23 Apr 2010

Would protecting sexual minorities hinder integration of Muslims?

Germany’s constitution prohibits discrimination on the basis of sex & gender, race, mother tongue, country or culture of origin, disability, religion and religious or political opinion. Since a few years, activist tried to add “sexual identity” to the list to further combat discrimination of gays, lesbians, bisexuals and transgender people in Germany. After several high-ranking politicians and even a few states supported the measure, the parliament took up the debate and asked nine experts to present their findings on possible implications of the proposed law.

The voiced concerns were altogether opposing and are furthermore nothing short of the ridiculousness we are used to hear from right-wing conservatives in the US:

Winfried Kluth from the University Halle-Wittenberg argued that protecting LGBTs “would prevent Muslim immigrants from accepting our constitution”. Neutralising involved declaring that one believes in the German constitution. Mr Kluths argument implies demanding the acceptance of gender equality from German Muslims is ok, but to not discriminate gays would be too much to ask for. It would be more important to make it easy for new German citizens to identify with the constitution than promoting acceptance of LGBTs.

Professor Bernd Grzeszick form the University of Heidelberg said the proposed addition to the constitution would lead to the legalisation of polygamy because protecting “bisexuality and other forms of multiple-partner unions” could imply the legalisation of bigamy in the least.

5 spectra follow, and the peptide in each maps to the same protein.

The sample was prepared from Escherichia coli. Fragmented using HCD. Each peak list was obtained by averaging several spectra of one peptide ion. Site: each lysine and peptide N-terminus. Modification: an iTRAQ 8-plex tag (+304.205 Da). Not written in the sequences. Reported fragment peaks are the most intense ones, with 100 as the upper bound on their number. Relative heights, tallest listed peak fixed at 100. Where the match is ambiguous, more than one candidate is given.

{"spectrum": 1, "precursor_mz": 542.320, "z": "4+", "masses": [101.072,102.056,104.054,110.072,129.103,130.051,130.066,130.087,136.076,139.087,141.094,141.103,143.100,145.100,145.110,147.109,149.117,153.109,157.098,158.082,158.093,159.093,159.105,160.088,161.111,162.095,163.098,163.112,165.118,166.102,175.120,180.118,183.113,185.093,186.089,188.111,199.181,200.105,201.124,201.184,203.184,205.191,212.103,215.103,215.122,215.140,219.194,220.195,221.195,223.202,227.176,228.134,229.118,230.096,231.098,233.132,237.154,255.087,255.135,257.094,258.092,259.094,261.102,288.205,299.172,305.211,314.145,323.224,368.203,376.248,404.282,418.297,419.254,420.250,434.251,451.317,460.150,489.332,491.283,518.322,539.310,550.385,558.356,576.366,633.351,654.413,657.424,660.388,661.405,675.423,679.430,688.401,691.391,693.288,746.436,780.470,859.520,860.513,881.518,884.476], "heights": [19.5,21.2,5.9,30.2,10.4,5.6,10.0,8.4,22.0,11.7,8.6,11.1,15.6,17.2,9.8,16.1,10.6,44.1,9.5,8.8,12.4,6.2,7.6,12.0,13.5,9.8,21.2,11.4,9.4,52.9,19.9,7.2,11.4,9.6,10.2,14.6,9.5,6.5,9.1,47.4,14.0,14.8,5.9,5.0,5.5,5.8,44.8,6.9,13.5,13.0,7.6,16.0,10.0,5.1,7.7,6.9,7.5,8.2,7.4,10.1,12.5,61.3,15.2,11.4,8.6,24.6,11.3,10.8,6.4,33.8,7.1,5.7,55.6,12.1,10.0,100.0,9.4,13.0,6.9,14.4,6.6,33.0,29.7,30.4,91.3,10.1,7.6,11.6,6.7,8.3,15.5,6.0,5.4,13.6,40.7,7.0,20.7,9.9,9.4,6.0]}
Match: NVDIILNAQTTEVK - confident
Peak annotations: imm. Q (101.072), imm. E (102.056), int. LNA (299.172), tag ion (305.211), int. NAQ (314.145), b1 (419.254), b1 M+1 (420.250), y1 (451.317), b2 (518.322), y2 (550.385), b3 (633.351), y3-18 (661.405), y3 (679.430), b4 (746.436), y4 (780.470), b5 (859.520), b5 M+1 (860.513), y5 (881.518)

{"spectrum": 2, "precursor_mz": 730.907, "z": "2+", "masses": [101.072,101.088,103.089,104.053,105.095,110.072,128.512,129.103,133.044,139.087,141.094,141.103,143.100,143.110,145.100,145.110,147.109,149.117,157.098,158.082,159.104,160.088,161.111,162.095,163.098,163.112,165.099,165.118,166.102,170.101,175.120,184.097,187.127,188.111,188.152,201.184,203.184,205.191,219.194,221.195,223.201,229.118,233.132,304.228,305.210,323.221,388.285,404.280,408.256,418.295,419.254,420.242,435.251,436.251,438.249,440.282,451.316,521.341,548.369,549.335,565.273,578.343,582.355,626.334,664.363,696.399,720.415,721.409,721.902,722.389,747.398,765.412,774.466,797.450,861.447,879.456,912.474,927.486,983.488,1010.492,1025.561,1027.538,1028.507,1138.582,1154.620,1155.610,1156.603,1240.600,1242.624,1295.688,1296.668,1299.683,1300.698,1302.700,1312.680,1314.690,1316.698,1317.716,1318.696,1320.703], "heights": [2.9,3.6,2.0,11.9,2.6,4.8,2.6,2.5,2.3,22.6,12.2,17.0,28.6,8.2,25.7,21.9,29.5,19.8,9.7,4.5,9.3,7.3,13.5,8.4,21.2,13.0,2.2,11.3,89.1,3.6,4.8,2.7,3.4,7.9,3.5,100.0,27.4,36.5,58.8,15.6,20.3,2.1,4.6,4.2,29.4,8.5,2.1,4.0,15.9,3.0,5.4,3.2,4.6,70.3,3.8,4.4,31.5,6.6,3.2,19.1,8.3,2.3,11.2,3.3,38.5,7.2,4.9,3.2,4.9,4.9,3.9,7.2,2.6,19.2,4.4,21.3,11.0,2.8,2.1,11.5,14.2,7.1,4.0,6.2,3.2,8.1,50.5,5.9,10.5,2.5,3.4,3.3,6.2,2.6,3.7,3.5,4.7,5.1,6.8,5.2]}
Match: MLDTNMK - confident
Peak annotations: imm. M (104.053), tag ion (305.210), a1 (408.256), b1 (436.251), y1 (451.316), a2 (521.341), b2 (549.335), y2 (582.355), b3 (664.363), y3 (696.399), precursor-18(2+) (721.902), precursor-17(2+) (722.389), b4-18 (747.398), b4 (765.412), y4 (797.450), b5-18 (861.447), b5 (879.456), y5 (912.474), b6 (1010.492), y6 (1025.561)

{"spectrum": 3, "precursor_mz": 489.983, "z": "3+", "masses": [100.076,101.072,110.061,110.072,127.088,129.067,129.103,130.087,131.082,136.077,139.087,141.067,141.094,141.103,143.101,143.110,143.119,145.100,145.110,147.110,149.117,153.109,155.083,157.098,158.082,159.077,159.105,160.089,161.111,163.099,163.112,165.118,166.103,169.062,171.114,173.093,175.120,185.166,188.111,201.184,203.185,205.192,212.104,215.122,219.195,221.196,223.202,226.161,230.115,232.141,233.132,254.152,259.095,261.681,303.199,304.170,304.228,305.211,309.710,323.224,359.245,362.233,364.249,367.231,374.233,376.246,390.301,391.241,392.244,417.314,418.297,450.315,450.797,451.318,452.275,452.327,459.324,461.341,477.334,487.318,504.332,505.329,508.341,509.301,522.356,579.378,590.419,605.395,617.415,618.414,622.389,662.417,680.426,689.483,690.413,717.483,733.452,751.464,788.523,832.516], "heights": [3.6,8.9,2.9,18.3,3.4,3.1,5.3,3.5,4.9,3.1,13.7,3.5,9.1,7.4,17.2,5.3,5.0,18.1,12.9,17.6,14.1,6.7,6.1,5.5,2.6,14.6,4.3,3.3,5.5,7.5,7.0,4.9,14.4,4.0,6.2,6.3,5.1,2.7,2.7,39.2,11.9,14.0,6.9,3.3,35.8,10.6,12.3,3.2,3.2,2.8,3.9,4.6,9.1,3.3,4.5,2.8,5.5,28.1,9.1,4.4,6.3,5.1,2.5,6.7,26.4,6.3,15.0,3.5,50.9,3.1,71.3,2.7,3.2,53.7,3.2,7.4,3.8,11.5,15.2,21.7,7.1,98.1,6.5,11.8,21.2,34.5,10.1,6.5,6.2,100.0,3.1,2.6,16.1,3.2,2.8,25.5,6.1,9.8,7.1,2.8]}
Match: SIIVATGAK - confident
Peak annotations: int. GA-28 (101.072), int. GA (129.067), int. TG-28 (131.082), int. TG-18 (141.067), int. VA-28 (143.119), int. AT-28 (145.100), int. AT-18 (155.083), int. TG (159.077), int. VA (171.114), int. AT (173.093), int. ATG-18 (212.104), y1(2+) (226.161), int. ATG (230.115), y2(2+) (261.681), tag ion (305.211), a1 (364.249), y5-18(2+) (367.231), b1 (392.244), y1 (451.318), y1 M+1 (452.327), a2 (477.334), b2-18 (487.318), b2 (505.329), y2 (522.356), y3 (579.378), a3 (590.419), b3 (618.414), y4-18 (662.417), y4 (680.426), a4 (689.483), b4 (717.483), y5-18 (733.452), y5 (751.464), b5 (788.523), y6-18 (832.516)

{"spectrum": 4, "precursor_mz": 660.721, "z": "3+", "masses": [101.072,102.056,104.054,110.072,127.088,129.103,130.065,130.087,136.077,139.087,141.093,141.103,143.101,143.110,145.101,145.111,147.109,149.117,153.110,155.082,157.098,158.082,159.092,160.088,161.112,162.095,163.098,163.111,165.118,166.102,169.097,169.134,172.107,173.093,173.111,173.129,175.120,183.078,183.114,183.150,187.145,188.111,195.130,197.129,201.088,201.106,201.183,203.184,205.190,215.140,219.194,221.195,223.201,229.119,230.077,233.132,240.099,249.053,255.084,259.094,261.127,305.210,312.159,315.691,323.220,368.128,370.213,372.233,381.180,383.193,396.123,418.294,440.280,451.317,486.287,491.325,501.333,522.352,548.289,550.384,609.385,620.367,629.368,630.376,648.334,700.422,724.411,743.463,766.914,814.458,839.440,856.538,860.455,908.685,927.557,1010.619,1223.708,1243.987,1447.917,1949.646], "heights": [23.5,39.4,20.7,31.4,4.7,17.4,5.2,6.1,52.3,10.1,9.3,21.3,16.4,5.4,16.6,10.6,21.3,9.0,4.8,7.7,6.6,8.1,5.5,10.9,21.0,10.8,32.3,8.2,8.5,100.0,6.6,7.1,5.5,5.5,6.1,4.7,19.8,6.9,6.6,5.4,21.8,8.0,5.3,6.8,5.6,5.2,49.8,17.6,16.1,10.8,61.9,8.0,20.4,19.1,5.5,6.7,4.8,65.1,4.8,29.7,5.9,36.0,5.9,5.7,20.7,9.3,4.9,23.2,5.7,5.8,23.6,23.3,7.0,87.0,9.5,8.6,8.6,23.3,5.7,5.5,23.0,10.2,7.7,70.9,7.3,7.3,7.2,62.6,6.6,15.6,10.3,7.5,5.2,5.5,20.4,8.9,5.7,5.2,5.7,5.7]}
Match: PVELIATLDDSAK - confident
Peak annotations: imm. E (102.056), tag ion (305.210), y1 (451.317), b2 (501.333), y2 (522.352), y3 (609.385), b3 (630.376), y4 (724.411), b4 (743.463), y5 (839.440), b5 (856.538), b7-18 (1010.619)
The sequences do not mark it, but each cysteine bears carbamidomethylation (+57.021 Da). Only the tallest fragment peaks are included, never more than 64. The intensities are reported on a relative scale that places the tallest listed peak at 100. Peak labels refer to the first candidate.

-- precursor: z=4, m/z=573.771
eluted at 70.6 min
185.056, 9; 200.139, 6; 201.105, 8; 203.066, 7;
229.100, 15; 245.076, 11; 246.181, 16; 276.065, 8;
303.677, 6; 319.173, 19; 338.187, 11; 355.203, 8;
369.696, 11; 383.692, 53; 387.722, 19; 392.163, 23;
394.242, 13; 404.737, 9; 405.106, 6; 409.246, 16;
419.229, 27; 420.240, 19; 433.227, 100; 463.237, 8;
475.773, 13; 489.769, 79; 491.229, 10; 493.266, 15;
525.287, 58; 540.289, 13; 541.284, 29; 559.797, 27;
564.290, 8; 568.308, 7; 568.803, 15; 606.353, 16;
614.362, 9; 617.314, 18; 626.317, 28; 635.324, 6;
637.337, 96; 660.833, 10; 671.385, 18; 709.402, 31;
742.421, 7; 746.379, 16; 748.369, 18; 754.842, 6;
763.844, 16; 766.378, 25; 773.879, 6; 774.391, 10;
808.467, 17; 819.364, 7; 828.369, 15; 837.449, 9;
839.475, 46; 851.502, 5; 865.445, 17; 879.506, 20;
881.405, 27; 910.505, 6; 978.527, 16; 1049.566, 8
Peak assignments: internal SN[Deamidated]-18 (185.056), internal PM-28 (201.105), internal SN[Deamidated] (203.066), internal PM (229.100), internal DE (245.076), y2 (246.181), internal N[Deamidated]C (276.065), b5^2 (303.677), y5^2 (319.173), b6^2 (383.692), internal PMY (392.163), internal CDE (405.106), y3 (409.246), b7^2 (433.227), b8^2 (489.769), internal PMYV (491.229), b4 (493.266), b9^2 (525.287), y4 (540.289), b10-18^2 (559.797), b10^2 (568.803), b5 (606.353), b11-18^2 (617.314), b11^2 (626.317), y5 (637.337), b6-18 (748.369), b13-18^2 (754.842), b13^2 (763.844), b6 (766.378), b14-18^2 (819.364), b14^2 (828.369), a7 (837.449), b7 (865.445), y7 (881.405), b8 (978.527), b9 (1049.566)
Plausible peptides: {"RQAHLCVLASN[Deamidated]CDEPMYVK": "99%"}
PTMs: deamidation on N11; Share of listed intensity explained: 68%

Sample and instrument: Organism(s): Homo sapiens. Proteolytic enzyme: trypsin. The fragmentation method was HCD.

In the parliamentary hearing, several of the appointed experts seemed to warn of the dangers of paedophilia approaching Germany. Klaus Gärditz of University of Bonn argued that “paedophilia, sodomy and sadomasochism” could be interpreted as one of these sexual identities.

The measure was proposed by the socialist party (SPD), the Greens and Leftist Coalition (Linkspartei). Germany’s most outspoken gay politician, Volker Beck (Greens) said: “The current government wants to continue to discriminate and treat LGBTs as second-class citizens. Our constitution protects minorities from arbitrary decisions of a majority and gays and lesbians should have this protection as well.”

At the current situation it seems unlikely that the change will happen. Both coalition parties, Christian Democrats (CDU/CSU) and Liberal Democrats (FDP) that make up the current government reject the measure. A two-third majority is needed in the parliament to change the constitution.

The Liberals usually claim to be gay-friendly, but are known to put their business-emphasis first as they opposed many regulations, including non-discrimination acts, to be “forced upon the economy”. Although Germany’s current foreign minister Guido Westerwelle is confidently out gay (See Germany: New government, new hope?), his party is yet to prove their true commitment to gay rights.